The Yahoo acquisition under the stewardship of Marissa Mayer seems to have been made with the assumption, naive in retrospect but incredibly common in that era, that you could buy an audience, plunk some ads in the product, then sit back and let the money roll in.

But beyond doing that, Yahoo never really did anything with Tumblr apart from adding a few features and expanding ads. And for a while growth was good and the network flourished, even rivaling Instagram on some metrics.

How lawyers help bring your acquisition deal to fruition

Last week when Salesforce announced it was buying ClickSoftware for $1.35 billion you might not have realized it, but the law firm Shearman & Sterling was advising Salesforce throughout the deal. In fact, there are lawyers involved in every transaction of this sort, from the initial call to the closing.

As you would expect, there are hundreds of tiny details involved in bringing a deal to fruition, from checking the validity of the offer to checking the financial health of the target company, negotiating a price and terms and clearing it with the boards/stockholders. Even after the deal is signed and agreed upon by both companies, the lawyers often have to ease it through the regulatory process before it finally closes.

The attorneys act as project managers, working with company executives and boards of directors, guiding them through the lengthy transaction process, advising them on the legal side of the equation — all while working with the investment banks to make sure everything goes as smoothly as possible.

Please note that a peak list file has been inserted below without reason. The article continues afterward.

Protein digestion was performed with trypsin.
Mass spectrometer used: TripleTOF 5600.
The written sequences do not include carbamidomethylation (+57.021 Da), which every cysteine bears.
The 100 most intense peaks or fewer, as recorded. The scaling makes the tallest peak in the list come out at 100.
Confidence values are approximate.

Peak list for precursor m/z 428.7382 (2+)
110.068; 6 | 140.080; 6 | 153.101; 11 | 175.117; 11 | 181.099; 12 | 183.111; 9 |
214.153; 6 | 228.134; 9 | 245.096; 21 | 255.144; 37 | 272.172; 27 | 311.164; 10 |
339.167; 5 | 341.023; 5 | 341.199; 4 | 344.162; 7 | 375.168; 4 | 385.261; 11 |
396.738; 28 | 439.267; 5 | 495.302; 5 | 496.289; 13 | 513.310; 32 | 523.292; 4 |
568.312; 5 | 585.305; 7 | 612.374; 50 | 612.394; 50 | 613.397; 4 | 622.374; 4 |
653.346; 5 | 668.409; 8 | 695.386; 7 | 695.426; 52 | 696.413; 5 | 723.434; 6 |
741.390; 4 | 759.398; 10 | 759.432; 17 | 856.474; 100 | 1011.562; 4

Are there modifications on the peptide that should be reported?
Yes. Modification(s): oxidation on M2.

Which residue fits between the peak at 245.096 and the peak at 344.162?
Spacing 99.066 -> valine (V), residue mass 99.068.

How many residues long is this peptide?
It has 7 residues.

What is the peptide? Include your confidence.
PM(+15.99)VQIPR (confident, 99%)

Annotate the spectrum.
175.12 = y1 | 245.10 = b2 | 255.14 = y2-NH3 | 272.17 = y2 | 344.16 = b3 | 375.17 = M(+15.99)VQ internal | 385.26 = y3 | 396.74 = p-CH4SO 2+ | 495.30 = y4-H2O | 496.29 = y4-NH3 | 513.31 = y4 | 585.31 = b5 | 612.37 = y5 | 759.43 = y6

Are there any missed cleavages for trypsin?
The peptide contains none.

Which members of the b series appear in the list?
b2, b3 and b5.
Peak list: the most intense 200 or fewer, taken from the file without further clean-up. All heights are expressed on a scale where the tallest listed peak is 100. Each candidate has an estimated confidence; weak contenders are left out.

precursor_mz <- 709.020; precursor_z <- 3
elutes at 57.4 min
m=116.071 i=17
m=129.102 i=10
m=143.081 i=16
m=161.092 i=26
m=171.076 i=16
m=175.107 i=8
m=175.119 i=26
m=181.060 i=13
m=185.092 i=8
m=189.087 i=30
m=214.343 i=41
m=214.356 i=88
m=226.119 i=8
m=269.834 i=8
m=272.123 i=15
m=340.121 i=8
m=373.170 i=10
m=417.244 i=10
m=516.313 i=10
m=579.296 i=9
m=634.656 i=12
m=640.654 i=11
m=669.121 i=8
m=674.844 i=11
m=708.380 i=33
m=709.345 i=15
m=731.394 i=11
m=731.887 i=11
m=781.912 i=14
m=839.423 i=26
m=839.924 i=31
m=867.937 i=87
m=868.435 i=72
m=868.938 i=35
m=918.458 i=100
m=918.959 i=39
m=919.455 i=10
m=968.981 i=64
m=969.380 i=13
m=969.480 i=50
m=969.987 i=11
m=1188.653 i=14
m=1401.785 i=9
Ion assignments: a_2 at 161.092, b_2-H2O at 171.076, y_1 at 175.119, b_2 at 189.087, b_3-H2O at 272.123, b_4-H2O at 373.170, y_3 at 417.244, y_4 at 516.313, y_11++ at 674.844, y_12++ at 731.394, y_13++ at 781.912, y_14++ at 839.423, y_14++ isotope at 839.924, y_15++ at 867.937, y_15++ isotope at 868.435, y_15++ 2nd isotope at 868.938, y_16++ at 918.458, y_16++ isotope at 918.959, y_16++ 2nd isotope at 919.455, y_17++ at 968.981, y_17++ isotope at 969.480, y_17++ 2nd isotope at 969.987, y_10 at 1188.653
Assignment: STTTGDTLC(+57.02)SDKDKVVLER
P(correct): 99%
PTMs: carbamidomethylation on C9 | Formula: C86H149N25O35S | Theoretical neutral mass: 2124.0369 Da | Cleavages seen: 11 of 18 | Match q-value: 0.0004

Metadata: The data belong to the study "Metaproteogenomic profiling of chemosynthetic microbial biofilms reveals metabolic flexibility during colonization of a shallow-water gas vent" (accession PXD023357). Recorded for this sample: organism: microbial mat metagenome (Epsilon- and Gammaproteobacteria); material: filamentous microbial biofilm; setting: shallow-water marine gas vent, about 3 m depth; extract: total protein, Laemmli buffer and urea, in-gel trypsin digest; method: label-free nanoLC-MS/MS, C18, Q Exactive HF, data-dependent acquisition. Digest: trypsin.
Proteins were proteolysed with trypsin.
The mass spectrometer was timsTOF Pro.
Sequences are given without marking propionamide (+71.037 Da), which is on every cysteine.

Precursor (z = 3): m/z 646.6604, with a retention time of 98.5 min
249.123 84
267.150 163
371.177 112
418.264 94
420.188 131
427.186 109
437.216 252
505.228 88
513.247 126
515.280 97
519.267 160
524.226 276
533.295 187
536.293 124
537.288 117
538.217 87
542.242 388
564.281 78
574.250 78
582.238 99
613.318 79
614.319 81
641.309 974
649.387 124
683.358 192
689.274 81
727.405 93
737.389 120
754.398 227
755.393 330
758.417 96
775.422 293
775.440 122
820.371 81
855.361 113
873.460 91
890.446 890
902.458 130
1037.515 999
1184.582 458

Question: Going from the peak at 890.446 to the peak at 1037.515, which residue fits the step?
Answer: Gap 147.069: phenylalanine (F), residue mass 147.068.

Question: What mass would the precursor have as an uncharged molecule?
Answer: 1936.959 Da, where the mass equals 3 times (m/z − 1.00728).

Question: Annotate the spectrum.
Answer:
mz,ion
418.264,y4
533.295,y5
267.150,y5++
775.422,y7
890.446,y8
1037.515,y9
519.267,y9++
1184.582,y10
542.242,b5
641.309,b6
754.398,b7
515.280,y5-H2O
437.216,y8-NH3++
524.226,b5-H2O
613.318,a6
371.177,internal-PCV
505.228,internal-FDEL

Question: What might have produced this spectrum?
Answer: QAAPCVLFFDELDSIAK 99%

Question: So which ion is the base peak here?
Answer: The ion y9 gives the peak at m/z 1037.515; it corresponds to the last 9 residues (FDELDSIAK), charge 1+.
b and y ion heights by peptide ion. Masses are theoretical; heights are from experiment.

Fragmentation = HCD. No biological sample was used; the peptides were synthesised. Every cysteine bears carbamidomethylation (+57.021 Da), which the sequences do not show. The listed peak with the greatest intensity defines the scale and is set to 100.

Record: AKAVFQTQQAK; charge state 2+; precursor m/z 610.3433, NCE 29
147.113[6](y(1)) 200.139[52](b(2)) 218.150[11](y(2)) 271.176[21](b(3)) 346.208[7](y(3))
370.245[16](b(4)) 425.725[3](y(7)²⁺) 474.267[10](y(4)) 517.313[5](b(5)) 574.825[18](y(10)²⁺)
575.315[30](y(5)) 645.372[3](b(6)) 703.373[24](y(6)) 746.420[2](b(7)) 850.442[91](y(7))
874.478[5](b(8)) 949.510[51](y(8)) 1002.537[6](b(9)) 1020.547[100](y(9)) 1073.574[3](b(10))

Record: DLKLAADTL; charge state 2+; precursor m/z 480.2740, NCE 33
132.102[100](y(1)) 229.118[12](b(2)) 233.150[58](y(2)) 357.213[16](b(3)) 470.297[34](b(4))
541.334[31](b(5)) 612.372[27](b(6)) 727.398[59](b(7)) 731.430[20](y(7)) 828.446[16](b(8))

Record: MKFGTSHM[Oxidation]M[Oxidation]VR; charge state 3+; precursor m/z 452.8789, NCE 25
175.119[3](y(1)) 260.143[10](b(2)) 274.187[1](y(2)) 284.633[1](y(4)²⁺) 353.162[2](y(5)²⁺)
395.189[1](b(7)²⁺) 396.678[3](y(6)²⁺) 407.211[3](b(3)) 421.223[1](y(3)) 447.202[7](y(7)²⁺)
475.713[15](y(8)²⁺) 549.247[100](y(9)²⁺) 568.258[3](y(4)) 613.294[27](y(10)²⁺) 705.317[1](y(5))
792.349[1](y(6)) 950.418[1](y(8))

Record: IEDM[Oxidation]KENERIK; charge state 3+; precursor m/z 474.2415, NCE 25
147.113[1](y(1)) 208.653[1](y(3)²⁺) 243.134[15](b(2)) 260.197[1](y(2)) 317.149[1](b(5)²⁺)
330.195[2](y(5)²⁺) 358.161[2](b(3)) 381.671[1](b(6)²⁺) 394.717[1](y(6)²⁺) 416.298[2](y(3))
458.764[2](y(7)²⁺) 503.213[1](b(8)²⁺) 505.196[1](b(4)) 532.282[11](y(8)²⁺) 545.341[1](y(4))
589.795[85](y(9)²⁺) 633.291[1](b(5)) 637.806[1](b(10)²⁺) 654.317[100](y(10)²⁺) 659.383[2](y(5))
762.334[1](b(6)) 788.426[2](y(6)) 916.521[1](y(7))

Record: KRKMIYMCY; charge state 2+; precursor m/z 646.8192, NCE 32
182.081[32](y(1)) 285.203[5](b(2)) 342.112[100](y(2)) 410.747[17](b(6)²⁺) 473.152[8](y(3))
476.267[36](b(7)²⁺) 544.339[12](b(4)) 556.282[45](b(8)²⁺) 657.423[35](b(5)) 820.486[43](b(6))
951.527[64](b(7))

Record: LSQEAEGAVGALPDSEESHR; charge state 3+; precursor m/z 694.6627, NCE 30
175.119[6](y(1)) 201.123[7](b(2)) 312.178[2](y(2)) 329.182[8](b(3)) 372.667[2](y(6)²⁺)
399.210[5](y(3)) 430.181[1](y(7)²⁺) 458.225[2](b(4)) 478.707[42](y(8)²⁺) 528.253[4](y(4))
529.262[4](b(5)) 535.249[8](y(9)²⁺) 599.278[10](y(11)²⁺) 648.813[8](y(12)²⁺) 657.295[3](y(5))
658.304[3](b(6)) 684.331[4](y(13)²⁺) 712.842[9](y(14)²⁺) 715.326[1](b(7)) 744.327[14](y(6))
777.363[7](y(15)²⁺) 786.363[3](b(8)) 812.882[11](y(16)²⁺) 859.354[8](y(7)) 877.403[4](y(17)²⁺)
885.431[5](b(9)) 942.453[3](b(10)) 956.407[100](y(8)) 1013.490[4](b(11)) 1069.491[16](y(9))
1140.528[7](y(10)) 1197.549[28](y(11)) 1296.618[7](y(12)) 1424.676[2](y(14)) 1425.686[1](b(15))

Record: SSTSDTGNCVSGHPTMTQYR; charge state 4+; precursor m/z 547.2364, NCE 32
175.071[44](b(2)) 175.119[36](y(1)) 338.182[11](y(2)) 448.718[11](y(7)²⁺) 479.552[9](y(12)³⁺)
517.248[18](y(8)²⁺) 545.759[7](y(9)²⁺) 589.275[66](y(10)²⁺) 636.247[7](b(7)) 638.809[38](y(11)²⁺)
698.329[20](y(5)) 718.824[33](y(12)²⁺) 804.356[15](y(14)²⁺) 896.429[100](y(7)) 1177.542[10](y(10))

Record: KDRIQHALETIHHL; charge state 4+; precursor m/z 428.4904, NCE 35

Looking for a target

A company like Salesforce doesn’t go out and buy ClickSoftware randomly. There is in fact a method to its M&A madness. As I wrote in an article describing the process in 2016:

Blade raises $4.3M from Coinbase, SV Angel to reshape cryptocurrency derivatives trading

Exchanges like Coinbase have ballooned in size by taking the mechanics of equity markets and fitting them to cryptocurrency markets, but as the space expands in its scope and craftiness, new exchanges trading asset classes native to cryptocurrency are taking off and attracting the attention of top Silicon Valley VCs. Oh, and Coinbase, too.

Blade is a new cryptocurrency derivatives exchange launching in three weeks. Prior to starting the company, CEO Jeff Byun and his co-founder Henry Lee founded OrderAhead, a delivery startup platform that was eventually acquired in-part by Square in 2017. The pair’s newest company shares little in common with their previous venture, but they are bringing aboard some of the same investors to support them.

Blade is announcing that they’ve raised $4.3 million in seed funding from a host of investors, including Coinbase, SV Angel, A.Capital, Slow Ventures, Justin Kan and Adam D’Angelo.

The exchange is tackling perpetual swap contracts.

Perpetuals are a crypto-native trading instrument that Byun says are “arguably the fastest growing segment of cryptocurrency trading.” They allow traders to bet on the future values of cryptocurrencies in relation to another and the instruments have no expiration dates, unlike fixed maturity futures. Traders can bet on how the price of Bitcoin can increase relative to USD, but they can also make bets relative to other altcoins like Monero, DogeCoin, Zcash, Ripple and Binance Coin. Here’s what’s on the Blade menu at the moment.